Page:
1. Cell Culture and Experimental Set-up
- Human keratinocytes are maintained as monolayers in 75 cm2 tissue culture flasks containing 15 mL of keratinocyte-SFM (K-SFM) medium (GIBCO, serum-free medium) supplemented with L-glutamine (2 mM), epidermal growth factor (5 ng/ mL), bovine pituitary extract (40 μg/ mL) and 20 mg/ mL gentamicin. Cells are grown in a humidified 5% CO2 environment at 37°C.
- Cells are seeded into 12 x 25 cm2 tissue culture flasks containing 5 mL of K-SFM medium.
Single cell suspensions are prepared by trypsinization. Cells are washed with phosphate buffered saline and incubated with a 0.05% trypsin / EDTA solution for 5-10 minutes. When the cells start to become rounded and ~30% are detached, 3 volumes of Dulbecco's modified eagle medium containing 10% fetal bovine serum is added to neutralize the trypsin. The cells are detached by pipetting up and down (20 times). Cells are counted using a hemocytometer.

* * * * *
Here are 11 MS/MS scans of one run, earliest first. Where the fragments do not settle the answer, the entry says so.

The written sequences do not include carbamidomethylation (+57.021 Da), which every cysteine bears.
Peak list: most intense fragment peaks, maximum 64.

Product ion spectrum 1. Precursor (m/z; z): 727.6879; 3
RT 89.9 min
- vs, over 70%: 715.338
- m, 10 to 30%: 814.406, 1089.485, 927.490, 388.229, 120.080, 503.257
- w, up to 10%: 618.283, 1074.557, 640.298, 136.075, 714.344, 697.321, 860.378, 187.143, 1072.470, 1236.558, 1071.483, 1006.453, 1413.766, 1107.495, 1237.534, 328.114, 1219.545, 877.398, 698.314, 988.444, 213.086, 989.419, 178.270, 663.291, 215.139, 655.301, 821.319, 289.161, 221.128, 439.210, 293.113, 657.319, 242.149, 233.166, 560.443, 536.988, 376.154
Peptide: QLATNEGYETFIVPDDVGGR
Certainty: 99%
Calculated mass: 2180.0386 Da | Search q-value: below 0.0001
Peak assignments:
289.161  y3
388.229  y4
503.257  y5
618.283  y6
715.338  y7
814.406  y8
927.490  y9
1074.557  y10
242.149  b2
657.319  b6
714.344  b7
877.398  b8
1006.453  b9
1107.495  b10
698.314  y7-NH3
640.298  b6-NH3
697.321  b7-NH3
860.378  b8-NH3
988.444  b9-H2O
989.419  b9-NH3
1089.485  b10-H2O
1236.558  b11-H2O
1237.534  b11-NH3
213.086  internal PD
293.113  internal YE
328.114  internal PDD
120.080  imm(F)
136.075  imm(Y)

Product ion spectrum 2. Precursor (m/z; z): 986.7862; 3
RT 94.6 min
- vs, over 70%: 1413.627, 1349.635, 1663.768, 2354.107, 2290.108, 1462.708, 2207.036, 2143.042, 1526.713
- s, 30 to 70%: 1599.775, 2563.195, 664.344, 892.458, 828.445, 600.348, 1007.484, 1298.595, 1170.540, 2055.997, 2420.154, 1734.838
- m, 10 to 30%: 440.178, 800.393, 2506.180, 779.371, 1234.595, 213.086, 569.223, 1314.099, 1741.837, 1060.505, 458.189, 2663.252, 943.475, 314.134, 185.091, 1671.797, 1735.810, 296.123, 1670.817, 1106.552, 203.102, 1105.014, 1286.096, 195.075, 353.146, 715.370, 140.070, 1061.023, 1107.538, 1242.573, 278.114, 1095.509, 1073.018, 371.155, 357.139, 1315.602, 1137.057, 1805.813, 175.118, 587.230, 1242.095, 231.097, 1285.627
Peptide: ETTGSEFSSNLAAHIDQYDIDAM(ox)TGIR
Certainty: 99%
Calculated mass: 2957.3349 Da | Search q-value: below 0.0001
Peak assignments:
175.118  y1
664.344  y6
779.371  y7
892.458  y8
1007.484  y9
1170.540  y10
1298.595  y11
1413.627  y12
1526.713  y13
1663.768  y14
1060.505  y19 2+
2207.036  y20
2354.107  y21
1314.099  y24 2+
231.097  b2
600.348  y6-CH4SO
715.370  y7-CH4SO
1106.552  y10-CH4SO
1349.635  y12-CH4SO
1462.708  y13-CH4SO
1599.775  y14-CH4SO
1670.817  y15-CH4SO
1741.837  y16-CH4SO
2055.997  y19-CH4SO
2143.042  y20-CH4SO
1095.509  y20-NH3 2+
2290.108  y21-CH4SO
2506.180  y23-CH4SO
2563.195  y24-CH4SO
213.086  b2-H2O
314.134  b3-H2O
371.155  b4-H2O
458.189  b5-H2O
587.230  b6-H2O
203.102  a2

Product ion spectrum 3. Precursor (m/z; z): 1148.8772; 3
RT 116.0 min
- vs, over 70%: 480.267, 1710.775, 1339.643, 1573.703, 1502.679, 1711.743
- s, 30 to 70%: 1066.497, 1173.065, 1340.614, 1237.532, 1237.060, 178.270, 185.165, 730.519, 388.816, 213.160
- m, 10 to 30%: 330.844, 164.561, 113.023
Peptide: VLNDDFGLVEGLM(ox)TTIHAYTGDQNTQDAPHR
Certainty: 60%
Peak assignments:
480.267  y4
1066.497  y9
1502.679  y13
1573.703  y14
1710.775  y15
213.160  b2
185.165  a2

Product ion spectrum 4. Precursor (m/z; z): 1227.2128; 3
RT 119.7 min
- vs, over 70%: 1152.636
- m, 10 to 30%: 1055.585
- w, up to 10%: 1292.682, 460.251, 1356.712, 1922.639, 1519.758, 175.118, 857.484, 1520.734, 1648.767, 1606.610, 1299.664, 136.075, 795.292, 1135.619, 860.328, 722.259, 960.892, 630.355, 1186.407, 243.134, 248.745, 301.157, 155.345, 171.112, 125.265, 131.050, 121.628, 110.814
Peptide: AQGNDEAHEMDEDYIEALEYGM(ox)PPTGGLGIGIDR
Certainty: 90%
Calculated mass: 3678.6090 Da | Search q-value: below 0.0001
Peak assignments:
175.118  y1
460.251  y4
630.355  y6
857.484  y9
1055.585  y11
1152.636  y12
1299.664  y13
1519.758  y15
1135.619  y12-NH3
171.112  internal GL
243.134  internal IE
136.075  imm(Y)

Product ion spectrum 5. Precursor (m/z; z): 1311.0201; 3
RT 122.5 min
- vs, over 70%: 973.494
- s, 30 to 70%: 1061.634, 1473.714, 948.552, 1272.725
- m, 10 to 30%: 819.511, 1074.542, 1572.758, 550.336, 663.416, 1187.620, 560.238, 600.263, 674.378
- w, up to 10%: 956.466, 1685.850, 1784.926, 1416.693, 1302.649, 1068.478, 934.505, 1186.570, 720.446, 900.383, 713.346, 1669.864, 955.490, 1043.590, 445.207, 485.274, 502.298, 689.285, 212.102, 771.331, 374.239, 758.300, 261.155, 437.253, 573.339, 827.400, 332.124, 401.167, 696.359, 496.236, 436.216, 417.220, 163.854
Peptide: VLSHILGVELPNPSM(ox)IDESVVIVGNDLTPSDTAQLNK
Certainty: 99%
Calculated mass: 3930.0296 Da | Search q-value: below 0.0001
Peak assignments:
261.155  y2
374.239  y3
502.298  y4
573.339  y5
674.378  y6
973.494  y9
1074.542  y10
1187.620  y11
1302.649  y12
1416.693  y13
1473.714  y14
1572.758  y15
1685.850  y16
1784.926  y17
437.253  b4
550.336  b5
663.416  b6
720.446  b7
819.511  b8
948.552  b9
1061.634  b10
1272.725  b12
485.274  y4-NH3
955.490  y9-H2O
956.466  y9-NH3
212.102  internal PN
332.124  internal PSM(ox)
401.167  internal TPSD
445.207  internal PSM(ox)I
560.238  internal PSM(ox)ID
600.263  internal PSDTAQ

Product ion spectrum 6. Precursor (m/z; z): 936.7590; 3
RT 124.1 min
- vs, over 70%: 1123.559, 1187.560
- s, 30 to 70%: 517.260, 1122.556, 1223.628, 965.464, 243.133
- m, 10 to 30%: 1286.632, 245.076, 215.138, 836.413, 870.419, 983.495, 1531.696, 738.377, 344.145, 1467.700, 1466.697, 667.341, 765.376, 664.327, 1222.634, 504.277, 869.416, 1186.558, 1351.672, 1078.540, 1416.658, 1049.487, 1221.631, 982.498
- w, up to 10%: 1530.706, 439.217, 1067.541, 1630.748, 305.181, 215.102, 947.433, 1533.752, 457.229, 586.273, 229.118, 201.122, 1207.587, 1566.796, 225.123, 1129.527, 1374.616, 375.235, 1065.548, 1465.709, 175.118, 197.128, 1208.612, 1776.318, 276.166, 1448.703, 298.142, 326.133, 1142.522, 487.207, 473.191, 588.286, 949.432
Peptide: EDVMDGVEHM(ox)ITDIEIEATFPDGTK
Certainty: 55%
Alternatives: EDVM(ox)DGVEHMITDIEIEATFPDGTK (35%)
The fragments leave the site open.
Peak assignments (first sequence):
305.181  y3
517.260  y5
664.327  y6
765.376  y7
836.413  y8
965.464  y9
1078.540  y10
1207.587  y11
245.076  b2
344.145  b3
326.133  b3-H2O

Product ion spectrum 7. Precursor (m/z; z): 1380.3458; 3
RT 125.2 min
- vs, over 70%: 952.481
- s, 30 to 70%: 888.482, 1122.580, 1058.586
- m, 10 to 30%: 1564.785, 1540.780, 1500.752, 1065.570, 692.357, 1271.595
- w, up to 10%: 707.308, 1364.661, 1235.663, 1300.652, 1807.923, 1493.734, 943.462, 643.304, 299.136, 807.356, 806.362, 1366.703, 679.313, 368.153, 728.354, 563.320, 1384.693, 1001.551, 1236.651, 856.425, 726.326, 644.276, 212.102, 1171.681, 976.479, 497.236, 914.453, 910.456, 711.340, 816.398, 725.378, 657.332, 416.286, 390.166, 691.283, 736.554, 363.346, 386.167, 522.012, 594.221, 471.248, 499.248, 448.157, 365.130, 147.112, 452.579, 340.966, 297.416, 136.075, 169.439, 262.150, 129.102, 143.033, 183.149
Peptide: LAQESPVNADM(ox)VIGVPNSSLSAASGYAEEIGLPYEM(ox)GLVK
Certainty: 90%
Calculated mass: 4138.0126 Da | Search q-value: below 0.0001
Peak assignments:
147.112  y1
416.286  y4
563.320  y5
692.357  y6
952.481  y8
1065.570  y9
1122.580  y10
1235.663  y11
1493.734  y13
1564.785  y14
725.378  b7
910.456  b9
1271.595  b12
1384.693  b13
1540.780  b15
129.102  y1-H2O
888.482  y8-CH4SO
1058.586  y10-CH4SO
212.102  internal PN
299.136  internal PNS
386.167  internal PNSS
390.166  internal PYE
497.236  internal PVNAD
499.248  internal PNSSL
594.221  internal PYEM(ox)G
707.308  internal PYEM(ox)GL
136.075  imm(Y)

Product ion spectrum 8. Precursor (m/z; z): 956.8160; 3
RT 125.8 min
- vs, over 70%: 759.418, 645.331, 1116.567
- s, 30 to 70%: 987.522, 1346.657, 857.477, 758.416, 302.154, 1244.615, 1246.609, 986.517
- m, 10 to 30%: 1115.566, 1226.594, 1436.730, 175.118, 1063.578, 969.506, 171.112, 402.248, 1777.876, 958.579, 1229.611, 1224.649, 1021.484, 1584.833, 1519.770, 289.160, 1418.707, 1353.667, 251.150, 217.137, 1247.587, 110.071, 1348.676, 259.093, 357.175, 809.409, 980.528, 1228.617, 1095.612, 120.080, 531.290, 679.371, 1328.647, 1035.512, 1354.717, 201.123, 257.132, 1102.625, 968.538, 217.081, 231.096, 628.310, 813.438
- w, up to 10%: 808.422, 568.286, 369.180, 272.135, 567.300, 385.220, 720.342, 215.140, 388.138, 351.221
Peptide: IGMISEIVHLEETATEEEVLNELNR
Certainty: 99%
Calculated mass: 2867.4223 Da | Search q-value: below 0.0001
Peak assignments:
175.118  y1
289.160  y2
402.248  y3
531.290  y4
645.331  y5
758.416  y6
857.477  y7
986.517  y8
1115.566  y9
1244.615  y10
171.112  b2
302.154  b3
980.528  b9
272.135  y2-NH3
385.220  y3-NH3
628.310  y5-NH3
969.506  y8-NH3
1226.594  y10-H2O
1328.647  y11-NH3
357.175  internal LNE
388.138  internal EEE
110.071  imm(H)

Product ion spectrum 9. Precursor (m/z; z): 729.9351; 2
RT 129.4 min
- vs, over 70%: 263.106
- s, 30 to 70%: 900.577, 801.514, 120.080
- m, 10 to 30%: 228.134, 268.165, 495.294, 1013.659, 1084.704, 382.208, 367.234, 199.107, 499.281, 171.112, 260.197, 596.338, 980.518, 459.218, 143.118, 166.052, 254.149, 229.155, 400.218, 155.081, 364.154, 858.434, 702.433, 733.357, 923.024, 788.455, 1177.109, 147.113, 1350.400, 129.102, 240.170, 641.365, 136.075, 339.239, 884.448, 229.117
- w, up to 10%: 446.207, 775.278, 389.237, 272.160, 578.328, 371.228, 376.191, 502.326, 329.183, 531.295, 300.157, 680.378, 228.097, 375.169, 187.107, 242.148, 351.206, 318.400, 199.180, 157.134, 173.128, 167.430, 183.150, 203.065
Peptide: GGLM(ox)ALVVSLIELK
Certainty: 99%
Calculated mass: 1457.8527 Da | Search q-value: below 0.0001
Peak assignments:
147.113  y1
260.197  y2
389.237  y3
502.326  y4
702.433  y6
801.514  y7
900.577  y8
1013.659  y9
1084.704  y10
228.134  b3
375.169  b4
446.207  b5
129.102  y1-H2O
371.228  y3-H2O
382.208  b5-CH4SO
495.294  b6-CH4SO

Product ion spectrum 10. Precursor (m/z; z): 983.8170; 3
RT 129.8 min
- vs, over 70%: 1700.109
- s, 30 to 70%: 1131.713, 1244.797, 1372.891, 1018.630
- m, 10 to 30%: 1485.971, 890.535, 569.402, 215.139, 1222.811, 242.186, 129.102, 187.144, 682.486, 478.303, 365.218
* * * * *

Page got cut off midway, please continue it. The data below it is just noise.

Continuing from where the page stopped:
Appropriate cell numbers are seeded according to the doubling time of the cell line (approximately 20 hours for human FEP-1811 keratinocytes). The aim is to achieve ~90% confluency (~106 cells per flask) on the day of the experiment.
An experiment consisting of 12 flasks is optimal for a single clonogenic assay (six unirradiated control and six irradiated flasks) which can be completed in approximately four hours.
2. Treatment and Irradiation
- Treat cells for an appropriate time with a relevant radiation-modifying compound and expose cells to ionising radiation either γ-radiation or X-rays.
Typically six flasks serve as plating efficiency (untreated) and drug only controls. The other six flasks are irradiated.